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Traders Target the Data

Bernanke talks of setting a formal inflation 'comfort zone'. But markets aren't looking beyond this week.

In the wake of the midterm elections, some commentators have noted that

Federal Reserve

Chairman Ben Bernanke might have trouble setting an inflation target. Conventional wisdom says the victorious Democrats fret that inflation targets get in the way of economic growth.

Ben Bernanke has advocated inflation targets in the past, but the Fed has been averse to automating a response to inflation thus far in his chairmanship. Instead, the central bank has rested its credibility on a forecast that slower growth will reduce inflation.

The test for Bernanke comes not in the form of getting a target through Congress in the next few months, but whether the data prove out his "slow growth equals lower inflation" theory. With data on producer prices and retail sales on Tuesday (as well the minutes of the October FOMC meeting), plus consumer prices and housing starts data later this week, the heat is on.

"If they continue to see upward movement in core inflation, and if the economy looks reasonably healthy, it is a real credibility question for the Fed," says Ethan Harris, chief economist at Lehman Brothers.

In his July testimony before Congress on the state of the economy, Bernanke said he expects the Fed's favored measure of inflation, the core personal consumption expenditures deflator, to read between 2.25% and 2.5% by the end of the year, and wouldn't return to within the 1% to 2% comfort range until 2008. Core pce is currently running at a 2.4% year-over-year pace, well above the 1% to 2% level consistent with "price stability" Bernanke has cited several times in previous years.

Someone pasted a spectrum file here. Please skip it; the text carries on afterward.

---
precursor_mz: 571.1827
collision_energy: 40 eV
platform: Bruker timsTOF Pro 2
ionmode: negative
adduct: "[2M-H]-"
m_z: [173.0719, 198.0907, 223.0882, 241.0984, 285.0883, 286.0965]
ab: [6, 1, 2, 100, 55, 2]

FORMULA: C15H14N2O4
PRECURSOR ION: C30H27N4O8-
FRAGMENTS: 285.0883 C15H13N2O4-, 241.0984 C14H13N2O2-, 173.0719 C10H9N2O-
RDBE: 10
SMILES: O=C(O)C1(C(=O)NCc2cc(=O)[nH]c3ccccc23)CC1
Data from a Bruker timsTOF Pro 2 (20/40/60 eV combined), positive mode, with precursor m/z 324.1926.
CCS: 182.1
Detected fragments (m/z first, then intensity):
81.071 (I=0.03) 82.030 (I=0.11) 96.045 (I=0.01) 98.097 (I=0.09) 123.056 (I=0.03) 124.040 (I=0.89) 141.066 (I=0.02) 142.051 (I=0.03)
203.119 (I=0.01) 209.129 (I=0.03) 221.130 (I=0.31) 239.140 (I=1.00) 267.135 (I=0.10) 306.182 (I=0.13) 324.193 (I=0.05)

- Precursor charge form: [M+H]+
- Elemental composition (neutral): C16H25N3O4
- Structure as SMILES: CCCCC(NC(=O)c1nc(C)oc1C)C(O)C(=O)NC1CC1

While the Fed prefers the core PCE deflator, the markets and the central bank still pay close attention to CPI. In recent months, incremental increases in CPI have been below the market's psychological threshold of 0.3%, but just narrowly so. And CPI still runs at 2.9% year-over-year rate -- a high for this decade. In the past two months, core CPI rose 0.24%. With another 0.24% reading, the Fed might have to put a hike back on the table to stick to its word, says Harris. Consensus expects core PPI to rise 0.1% in the month, while retail sales are expected to decline 0.3% and PPI is forecast to fall 0.6%.

"If I'm at the Fed, I'm more worried about inflation now than I was four months ago," says Harris, who is forecasting a 0.24% increase for October CPI. But the big inflation worry now comes from the tight labor market, he says. Wages are rising as productivity levels off.

"It wouldn't take much in terms of economic growth to push unemployment toward 4%. That would put upward pressure on wages, which could cause the Fed to hike rates in 2007," says John Lonski, chief economist at Moody's Investors Service. "You just can't write off that possibility entirely."

The message from various Fed officials lately has been that the central bank will take action to combat inflation if necessary. The concern remains the sharp slowdown in the housing market and how that will hurt the U.S. consumer.